# Proposed PEP for a Conditional Expression

thp at cs.ucr.edu thp at cs.ucr.edu
Tue Sep 11 14:26:04 CEST 2001

```Michael Chermside <mcherm at destiny.com> wrote:
[...]
:      ARG_1: Workarounds exist.
:          Here are a few workarounds. See also the Python FAQ [1], and
:          the cookbook [2]. First, the things that DON'T work:

:          WORKAROUND_1: (this fails)
:              > def cond(c, a, b):
:              >     if c: return a
:              >    else: return b
:              > x = cond(c, a, b)
:              This fails, because it does not short-circuit... the
:              arguments the the function are always evaluated before
:              the function is invoked. Thus, for instance, the
:              following would not work properly when a == 0:
:              > x = cond( a==0, DEFAULT_VAL, 100/a )

But cond would work if it were a macro.  ;-)

:           WORKAROUND_2: (this SOMETIMES works)
:              > x = c and a or b
:              Because the boolean operators short circuit, this idiom
:              actually works quite nicely some of the time. As long as
:              you are sure that a will evaluate as true, this will do
:              the trick. It's also more readable than the other working
:              solutions, although it is still quite difficult to scan
:              for people not familiar with the idiom. If, however, a
:              evaluates as false, then this fails.

The problem of determining whether or not a given expression ever
evaluates to false is equivalent to determining whether a given Turing
machine halts, i.e., the general case is not algorithmically solvable.
I would like to discourage the use of constructs that introduce
unnecessary occurrences of such concerns.  We need an operator that
works correctly in the general case and should then use it in the
particular case, so that readers can tell what our programs are trying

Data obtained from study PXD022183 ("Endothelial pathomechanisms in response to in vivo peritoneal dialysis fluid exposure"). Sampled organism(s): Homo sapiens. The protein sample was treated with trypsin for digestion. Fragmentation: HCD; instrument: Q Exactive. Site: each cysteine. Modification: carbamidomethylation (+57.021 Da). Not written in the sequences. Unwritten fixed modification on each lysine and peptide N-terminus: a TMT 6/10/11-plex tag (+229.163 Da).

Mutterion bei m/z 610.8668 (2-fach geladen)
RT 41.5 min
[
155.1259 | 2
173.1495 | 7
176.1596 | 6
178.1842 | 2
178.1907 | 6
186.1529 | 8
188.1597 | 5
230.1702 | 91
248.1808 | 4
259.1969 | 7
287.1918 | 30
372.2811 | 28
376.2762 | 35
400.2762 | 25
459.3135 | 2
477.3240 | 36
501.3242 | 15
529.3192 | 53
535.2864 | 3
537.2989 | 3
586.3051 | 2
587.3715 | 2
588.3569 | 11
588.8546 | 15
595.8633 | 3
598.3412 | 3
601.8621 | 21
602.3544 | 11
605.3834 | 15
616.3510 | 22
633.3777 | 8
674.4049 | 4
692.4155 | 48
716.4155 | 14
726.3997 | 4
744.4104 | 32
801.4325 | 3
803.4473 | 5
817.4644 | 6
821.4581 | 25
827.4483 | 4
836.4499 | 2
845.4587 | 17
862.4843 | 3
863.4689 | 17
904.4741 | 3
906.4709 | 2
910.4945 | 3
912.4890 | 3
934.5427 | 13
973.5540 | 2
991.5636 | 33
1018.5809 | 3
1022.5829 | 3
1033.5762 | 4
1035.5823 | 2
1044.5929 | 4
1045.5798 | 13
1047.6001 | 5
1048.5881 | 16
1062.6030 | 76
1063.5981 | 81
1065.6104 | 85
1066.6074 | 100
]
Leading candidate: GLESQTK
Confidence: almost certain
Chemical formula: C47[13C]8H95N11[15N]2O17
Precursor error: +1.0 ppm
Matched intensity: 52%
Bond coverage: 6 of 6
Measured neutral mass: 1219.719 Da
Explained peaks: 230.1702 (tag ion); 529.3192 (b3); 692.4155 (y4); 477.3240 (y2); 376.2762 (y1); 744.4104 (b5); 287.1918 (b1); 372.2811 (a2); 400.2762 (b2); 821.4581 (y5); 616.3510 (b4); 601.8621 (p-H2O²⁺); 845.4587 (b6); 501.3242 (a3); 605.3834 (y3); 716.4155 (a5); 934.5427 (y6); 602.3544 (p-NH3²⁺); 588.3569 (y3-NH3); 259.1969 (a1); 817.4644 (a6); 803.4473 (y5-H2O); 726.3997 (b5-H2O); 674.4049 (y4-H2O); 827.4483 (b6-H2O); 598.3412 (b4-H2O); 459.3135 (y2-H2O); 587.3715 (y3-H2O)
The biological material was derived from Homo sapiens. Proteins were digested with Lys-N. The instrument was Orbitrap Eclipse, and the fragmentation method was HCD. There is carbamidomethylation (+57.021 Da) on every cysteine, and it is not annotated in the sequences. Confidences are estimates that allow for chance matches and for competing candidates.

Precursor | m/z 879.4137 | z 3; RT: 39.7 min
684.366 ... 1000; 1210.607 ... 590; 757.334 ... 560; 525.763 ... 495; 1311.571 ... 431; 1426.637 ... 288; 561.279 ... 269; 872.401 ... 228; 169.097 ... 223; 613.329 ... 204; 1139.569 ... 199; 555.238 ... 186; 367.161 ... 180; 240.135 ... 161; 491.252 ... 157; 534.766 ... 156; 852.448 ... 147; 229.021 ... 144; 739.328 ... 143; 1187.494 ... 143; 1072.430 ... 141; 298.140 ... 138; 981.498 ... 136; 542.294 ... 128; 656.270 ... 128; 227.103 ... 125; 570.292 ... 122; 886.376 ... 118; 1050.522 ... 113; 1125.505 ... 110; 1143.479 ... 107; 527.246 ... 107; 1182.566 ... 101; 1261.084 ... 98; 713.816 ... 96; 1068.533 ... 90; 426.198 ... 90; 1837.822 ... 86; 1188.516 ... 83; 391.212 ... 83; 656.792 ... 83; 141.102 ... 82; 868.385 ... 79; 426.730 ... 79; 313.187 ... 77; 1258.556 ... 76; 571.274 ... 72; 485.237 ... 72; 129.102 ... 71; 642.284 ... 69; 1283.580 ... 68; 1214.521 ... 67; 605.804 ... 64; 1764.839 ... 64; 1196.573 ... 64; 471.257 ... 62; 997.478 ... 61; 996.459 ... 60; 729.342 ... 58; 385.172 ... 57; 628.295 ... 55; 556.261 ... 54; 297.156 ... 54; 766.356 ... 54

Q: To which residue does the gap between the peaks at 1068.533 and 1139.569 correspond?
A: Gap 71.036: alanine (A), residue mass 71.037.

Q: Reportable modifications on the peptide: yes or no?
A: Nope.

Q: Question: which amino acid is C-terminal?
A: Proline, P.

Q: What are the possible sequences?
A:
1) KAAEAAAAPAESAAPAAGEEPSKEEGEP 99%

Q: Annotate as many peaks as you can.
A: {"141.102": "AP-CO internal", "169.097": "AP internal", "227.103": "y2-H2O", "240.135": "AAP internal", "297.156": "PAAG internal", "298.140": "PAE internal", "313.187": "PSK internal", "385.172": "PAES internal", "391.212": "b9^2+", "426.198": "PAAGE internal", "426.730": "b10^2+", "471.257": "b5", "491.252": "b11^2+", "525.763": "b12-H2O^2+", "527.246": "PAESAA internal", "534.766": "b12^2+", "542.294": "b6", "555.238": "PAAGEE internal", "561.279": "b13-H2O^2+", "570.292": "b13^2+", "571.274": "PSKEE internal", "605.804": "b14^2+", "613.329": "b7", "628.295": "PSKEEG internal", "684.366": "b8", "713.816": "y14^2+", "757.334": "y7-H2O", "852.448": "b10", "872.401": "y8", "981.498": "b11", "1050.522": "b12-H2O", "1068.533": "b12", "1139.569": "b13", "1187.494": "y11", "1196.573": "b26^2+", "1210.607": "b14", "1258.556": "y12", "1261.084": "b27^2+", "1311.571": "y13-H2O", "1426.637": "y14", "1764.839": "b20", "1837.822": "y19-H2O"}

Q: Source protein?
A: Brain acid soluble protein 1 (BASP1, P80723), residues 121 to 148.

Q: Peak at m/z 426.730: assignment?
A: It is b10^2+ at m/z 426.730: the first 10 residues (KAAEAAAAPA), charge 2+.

to do.

:          WORKAROUND_3: (this is the most common idiom)
:              > x = (c and [a] or [b])[0]
:              Here we create one-element lists and index into them.
:              Since [a] is definitely NOT false (it's got 1 element),
:              the and-or syntax will succeed.

This hack make inefficient use of both CPU time and human patience.

:          WORKAROUND_4: (lambda also works)
:              > x = (c and (lambda:a) or (lambda:b))()
:              This is equivalent to WORKAROUND_3, but most people
:              consider it to be slightly less readable, particularly
:              since conditional statements are often used in lambda
:              expressions, thus complicating things further.

This doesn't work if expression a or expression b involves a local
variable.

:          WORKAROUND_5: (just write it out!)
:              > if c:
:              >     x = a
:              > else:
:              >     x = b
:              Of course, many people would say that just writing it out
:              is probably the best solution. It can be done in 4 line,
:              or in 2, like this:
:              > if c: x = a
:              > else: x = b
:              In either case, though, this is NOT an expression, so
:              using it may require creating a temporary variable and
:              splitting a formula into two lines, or replacing a lambda
:              expression with a named function.

Compared to a conditional expression this workaround pollutes the
namespace (and the reader's mind) with another name and adds two to

FWIW, here are a couple of additional workaround candidates:

WORKAROUND_6
>  c and a or not c and b
This hack involves a reevaluation of  c  that can be
eliminated from compiled code via common-subexpression
elimination.  Also, cascading this hack gets very ugly:
<cond1> and <exp1> or
not <cond1> and <cond2> and <exp2> or
not <cond1> and not <cond2> and <cond3> and <exp3> or
<exp4>

WORKAROUND_7
>  eval( c and "<expression a>" or "<expression b>" )
I don't like this hack either, but under interpretative
execution it's probably more efficient than creating
one-member lists (see WORKAROUND_3).

Tom Payne

```